Brian Thompson, a former DHS fellow through CCICADA, now works at the Army Research Laboratory.

  • Optimal Learning (Princeton)
  • Privacy-preserving Technologies (Texas Southern)
  • Encryption for Criminal Justice and Political Science (Rutgers/Williams)
  • Visual Analytics (UMass-Lowell)
  • Visual Analytics of Massive Graphs (UMass-Lowell)
  • Internet and the Information Environment (Rutgers)
  • Game Theory and Homeland Security (West Point)
  • Game Theory and Sustainability (Winona State University)
  • Data Analytics Course in development (Rutgers and beyond)

Workshops and tutorials are designed for a variety of audiences, covering topics such as urban planning for climate events, Hurricane Sandy research, cascading changes in power transmission systems, reliability and resiliency of networks, and risk-averse decision making.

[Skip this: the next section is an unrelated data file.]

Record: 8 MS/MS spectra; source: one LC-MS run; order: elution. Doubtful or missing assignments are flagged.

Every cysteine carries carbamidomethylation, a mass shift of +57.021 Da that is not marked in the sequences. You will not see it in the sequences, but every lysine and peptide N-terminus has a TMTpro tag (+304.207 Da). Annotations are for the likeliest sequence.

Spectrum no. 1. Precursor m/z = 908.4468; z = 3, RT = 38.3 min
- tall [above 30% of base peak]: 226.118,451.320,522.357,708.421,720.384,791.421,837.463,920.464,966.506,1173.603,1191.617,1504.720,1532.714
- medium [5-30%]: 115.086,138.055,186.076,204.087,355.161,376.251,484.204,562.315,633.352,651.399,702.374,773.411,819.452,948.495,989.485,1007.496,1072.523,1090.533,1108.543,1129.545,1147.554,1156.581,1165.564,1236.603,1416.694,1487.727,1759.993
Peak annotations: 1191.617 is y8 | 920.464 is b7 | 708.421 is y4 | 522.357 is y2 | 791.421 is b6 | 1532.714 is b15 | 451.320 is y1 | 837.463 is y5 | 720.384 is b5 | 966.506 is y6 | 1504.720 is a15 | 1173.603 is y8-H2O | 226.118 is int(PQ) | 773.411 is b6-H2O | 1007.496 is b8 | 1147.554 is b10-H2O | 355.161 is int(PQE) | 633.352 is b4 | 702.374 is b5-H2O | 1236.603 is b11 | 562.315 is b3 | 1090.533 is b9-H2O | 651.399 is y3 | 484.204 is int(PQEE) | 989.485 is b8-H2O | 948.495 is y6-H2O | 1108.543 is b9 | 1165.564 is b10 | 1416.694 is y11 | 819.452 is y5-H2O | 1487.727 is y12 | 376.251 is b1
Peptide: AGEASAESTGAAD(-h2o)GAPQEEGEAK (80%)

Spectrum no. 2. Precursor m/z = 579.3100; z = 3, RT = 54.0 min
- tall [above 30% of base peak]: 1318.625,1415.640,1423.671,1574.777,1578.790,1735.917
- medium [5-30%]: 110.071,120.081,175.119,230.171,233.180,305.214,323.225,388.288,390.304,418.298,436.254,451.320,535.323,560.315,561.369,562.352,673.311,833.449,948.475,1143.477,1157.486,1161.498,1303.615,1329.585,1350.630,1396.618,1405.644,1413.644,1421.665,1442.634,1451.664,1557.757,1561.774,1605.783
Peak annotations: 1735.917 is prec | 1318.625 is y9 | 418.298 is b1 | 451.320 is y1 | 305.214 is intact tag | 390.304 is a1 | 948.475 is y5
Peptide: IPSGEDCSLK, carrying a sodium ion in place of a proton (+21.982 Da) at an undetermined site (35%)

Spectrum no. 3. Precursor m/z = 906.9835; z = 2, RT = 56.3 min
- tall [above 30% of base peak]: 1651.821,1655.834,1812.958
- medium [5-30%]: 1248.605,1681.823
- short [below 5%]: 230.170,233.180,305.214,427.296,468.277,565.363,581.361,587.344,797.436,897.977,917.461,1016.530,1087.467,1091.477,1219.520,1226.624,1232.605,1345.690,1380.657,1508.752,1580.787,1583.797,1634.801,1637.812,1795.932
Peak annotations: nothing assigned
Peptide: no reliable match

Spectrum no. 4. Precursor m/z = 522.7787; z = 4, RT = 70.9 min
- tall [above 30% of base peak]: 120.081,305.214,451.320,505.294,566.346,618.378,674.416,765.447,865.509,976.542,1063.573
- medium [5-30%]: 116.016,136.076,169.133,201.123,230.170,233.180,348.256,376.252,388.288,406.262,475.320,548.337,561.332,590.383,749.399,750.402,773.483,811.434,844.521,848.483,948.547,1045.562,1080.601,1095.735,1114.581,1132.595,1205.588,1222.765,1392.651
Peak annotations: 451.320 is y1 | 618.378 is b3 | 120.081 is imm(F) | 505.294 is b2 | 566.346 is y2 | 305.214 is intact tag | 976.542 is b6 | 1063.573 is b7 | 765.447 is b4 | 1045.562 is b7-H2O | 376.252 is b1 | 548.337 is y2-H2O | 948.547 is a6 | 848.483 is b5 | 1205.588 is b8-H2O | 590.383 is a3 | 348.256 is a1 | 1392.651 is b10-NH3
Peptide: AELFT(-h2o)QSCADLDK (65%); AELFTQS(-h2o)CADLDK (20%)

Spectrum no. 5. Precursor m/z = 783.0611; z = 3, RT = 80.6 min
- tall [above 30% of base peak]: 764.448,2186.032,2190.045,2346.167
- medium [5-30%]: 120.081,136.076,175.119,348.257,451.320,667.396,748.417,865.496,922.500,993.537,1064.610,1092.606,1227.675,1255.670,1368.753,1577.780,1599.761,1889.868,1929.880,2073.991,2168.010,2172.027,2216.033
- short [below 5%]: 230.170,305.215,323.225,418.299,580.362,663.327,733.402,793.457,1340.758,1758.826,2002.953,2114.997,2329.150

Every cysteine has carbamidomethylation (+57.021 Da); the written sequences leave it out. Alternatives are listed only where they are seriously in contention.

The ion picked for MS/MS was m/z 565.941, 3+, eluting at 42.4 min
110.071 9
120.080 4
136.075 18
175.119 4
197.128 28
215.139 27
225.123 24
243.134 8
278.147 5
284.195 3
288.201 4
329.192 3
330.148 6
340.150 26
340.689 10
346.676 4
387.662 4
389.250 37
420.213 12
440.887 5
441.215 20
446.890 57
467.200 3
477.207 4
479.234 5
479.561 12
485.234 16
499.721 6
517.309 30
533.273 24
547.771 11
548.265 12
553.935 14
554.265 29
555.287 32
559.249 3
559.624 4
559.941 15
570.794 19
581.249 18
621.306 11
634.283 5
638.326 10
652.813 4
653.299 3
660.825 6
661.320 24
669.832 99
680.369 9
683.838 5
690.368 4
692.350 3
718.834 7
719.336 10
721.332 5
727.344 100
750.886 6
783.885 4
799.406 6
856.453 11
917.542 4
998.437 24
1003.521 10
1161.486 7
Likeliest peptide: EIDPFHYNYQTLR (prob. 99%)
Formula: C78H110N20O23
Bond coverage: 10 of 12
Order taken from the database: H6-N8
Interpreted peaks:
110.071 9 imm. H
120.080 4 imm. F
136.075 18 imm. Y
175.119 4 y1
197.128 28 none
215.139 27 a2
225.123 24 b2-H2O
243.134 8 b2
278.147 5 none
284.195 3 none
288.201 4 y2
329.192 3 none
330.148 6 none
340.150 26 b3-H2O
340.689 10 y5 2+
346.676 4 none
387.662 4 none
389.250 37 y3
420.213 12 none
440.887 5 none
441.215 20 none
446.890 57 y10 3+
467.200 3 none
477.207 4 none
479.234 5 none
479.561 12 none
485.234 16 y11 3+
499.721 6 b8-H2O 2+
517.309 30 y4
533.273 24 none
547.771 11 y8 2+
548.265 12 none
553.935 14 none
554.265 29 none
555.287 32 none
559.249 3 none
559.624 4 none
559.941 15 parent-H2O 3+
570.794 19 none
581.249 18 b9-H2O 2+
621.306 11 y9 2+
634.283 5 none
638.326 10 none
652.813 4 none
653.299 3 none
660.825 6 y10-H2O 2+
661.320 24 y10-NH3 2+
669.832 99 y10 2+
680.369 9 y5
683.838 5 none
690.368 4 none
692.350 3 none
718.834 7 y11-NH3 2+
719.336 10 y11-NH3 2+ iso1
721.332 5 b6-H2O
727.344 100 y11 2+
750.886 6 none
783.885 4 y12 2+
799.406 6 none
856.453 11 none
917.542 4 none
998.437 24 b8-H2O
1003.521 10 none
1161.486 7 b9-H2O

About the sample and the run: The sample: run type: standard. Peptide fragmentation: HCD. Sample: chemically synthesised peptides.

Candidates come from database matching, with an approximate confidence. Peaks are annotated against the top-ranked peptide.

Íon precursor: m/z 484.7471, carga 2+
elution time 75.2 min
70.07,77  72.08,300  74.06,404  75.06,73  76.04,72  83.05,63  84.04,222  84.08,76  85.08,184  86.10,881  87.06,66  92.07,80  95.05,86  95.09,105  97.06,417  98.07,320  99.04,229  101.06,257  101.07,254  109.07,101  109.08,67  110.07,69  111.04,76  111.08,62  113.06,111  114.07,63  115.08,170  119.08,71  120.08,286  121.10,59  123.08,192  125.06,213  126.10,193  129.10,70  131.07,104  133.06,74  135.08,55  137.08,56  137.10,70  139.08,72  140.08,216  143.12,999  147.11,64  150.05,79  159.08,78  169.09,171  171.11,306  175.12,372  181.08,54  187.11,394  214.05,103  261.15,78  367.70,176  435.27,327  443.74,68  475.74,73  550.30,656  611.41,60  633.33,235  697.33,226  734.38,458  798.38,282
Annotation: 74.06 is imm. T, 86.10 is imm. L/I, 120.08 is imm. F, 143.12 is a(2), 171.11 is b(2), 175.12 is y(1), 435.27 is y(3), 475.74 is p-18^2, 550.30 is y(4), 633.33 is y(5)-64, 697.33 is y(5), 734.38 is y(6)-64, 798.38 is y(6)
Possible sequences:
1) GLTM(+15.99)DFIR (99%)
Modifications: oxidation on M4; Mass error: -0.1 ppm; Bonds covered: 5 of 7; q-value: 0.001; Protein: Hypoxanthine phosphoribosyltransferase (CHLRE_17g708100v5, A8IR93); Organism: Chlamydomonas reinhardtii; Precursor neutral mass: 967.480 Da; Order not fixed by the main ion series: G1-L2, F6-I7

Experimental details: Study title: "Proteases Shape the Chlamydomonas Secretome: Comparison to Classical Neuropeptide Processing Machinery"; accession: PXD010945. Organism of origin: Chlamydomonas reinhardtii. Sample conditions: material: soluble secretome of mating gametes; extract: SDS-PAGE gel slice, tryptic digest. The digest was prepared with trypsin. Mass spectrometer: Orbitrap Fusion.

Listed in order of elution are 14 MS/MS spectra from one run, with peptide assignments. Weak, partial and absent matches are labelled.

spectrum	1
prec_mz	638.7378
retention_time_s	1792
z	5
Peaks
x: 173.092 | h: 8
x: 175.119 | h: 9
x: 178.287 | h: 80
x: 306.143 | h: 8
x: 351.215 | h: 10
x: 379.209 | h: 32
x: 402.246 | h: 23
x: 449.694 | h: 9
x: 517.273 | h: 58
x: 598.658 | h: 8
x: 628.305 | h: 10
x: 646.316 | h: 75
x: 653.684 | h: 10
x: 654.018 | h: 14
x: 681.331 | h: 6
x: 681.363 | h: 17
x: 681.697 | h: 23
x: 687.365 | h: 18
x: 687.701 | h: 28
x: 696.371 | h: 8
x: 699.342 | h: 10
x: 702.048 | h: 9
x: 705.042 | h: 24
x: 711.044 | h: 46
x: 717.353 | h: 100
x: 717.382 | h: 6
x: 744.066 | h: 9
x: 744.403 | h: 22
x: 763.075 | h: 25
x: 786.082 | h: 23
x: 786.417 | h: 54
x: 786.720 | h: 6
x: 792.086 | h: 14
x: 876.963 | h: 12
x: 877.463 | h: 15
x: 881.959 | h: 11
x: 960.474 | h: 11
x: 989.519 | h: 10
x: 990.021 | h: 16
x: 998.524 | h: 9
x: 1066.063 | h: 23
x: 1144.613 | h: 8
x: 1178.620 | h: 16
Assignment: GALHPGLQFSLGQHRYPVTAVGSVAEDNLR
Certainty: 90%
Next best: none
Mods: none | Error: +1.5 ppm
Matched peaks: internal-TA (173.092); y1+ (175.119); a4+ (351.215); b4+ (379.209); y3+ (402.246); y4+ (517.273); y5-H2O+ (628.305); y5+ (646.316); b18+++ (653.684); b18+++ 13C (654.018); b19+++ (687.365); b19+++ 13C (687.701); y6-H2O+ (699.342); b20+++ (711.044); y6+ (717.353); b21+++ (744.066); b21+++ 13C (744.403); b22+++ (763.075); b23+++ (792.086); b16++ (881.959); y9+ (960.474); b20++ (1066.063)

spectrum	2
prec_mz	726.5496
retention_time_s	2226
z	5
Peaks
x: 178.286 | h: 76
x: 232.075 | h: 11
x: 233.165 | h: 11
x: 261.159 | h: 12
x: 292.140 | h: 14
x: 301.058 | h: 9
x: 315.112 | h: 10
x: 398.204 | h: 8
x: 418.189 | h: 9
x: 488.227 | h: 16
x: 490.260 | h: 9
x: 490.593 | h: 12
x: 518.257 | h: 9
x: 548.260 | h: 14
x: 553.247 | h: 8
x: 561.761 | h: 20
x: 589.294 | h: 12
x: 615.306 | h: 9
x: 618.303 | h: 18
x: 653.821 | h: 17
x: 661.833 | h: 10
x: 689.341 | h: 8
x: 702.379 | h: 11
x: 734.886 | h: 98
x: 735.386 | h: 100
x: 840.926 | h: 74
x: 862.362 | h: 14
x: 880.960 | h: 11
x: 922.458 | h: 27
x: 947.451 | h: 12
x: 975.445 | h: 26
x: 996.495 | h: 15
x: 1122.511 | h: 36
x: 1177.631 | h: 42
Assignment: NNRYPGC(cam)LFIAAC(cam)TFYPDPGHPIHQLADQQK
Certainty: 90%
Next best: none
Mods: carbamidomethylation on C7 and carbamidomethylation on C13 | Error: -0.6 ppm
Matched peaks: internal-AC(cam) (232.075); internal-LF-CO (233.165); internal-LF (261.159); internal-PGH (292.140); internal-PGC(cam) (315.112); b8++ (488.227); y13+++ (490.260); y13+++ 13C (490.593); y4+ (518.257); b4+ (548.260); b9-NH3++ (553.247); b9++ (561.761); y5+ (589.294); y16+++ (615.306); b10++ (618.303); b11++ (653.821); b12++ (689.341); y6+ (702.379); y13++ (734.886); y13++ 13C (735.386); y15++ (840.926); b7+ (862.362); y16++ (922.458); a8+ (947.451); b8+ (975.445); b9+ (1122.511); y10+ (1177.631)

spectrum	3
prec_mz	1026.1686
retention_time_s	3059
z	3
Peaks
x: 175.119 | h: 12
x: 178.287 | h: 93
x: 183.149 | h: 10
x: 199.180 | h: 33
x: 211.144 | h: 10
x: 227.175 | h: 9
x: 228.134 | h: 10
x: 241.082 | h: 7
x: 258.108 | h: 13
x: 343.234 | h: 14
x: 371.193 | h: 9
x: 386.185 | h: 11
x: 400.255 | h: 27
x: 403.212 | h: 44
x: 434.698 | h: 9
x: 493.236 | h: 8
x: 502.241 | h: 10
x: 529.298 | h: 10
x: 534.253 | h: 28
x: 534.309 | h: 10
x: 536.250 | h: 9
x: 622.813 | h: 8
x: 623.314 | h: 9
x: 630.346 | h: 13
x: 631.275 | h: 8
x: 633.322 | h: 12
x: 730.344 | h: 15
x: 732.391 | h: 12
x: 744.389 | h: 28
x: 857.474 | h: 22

At CCICADA’s week-long RECONNECT workshops, undergraduate-teaching faculty and other professionals are exposed to new research topics related to homeland security. They develop modules related to these research topics to take back to their own classrooms, and they make them available for use nationwide. Faculty and other professionals come from all over the country, many from minority serving institutions. Topics have included Forensics, Privacy, Text Extraction, Water Infrastructure Contamination and Risk Analysis, Game Theory, Visual Analytics, Bio-Surveillance, and Social Networks (June 2015). Many new courses have resulted from these Reconnect Workshops, reaching over 30,000 students.